Pediatric Hyperglycemia (High Blood Sugar)

Hyperglycemia, or high blood sugar, occurs when the blood glucose is above 250 mg/dl. 

What is Pediatric Hyperglycemia (High Blood Sugar)?

Hyperglycemia, or high blood glucose, means the blood glucose level is above target. It can be caused by too much food, not enough insulin, less activity than usual, stress or illness. Sometimes children outgrow their insulin dosage and have high glucose values. Be sure to discuss this with your child’s endocrinologist and/or pediatrician. 

Call 911 if the patient is unconscious or having a seizure followed by instructions given by your endocrinologist or primary care provider.

Normal glucose levels:

  • Before a meal: 80 – 130
  • 2 hours after a meal: less than 160

What are the signs and symptoms of Pediatric Hyperglycemia (High Blood Sugar)?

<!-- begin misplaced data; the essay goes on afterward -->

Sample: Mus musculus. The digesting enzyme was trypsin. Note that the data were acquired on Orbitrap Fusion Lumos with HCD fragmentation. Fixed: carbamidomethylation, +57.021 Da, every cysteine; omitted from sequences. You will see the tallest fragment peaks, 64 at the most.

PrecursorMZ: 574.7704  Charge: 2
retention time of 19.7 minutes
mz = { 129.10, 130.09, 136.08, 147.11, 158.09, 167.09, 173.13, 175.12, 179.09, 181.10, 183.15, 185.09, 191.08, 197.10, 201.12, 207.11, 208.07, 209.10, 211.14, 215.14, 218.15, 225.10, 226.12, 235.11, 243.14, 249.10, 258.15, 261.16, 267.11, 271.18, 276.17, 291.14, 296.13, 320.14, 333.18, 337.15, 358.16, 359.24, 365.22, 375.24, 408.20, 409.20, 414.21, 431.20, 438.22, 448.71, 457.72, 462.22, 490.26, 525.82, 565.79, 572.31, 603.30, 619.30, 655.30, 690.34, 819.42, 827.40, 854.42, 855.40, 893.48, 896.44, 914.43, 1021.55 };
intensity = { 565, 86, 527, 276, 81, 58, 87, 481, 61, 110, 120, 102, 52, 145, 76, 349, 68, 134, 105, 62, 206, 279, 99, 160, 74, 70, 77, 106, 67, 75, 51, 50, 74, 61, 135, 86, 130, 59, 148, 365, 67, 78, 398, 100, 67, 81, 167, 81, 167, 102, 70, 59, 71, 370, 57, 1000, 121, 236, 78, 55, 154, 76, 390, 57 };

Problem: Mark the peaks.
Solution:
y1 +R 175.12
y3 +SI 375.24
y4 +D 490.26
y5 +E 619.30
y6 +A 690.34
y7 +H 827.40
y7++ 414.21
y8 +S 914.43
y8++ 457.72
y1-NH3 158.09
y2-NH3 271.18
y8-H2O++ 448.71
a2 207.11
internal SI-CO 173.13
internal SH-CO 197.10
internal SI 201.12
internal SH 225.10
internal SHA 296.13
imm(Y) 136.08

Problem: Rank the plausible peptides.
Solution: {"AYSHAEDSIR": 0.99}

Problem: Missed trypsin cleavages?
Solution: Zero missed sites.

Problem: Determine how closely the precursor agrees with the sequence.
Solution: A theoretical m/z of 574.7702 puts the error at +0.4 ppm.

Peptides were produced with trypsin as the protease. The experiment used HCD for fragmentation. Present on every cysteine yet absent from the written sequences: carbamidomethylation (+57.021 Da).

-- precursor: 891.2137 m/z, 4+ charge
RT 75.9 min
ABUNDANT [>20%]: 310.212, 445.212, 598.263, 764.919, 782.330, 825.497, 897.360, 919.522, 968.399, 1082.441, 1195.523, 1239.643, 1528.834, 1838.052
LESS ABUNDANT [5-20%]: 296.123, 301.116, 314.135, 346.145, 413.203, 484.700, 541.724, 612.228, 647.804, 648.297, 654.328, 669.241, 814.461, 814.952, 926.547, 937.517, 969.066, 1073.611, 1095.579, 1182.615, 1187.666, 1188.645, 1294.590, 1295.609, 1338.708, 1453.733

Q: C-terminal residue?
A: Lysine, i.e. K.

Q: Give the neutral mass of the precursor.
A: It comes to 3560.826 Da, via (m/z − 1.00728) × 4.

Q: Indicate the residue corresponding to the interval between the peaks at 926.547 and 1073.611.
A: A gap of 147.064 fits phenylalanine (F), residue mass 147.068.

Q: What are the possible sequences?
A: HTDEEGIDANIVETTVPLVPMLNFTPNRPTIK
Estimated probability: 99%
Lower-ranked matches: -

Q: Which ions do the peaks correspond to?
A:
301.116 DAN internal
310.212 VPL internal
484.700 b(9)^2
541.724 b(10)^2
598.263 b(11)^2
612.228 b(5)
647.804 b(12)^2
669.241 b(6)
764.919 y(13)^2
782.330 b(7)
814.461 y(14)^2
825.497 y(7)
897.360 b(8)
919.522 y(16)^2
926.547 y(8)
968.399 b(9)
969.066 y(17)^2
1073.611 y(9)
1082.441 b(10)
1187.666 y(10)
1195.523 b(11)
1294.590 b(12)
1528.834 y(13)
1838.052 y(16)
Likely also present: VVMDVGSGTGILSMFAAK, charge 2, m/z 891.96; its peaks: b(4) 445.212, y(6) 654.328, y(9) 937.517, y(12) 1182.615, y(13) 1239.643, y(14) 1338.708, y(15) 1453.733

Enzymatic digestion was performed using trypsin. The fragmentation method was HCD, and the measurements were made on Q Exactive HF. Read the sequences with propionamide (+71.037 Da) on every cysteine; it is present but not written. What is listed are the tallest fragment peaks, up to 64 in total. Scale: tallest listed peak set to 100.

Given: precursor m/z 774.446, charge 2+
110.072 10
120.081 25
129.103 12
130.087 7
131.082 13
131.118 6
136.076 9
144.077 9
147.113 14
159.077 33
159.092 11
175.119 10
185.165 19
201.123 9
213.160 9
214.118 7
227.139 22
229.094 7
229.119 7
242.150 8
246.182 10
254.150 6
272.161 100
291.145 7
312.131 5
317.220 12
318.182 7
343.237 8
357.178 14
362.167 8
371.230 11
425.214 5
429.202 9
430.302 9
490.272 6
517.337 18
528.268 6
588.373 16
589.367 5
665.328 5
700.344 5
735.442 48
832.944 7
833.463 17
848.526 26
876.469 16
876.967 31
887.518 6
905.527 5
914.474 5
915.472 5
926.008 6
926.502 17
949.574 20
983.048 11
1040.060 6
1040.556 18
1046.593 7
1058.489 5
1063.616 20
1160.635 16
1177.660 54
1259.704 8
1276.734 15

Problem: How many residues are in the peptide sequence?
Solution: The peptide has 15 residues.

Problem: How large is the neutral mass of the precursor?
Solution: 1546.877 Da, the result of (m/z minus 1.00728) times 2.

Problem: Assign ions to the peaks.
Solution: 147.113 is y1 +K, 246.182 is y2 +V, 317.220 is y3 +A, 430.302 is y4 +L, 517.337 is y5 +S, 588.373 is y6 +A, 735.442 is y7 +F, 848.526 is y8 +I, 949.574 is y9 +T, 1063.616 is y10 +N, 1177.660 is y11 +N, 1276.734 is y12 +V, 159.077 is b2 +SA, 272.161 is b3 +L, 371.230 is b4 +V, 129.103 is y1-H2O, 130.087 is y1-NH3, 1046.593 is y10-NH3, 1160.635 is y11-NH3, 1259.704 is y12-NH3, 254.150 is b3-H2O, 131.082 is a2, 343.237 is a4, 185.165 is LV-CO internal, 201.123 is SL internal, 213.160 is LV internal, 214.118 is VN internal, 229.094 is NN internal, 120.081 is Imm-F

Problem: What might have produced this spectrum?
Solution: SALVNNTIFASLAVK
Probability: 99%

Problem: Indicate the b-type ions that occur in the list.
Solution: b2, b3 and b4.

What are the causes of Pediatric Hyperglycemia (High Blood Sugar)?

  • Not eating enough carbs at meals or snacks
  • Too much insulin or taking the wrong dose
  • Extra exercise
  • Illness with vomiting

How is Pediatric Hyperglycemia (High Blood Sugar) treated?

Encourage your child to drink lots of water. Extra rapid acting insulin can be given according to your correction scale. Use the correction scale only before meals and before the bedtime snack.

  • 6 – 12 oz. of water every 20 minutes
  • Insulin therapy
  • Contact your endocrinologist and/ or pediatrician

Helpful hints

  • Do not give extra insulin, such as mid-morning, mid-afternoon or during the night unless told to do so by the diabetes team or your provider. This can cause "stacking of insulin", resulting in low blood sugar or glucose.
  • When you notice a pattern of high blood glucose values, send your child's glucose log to the diabetes team.
  • High blood sugar does not mean that you are doing something wrong. It is information that can be used to improve your child's diabetes control.

Pediatric Hyperglycemia (High Blood Sugar) Doctors and Providers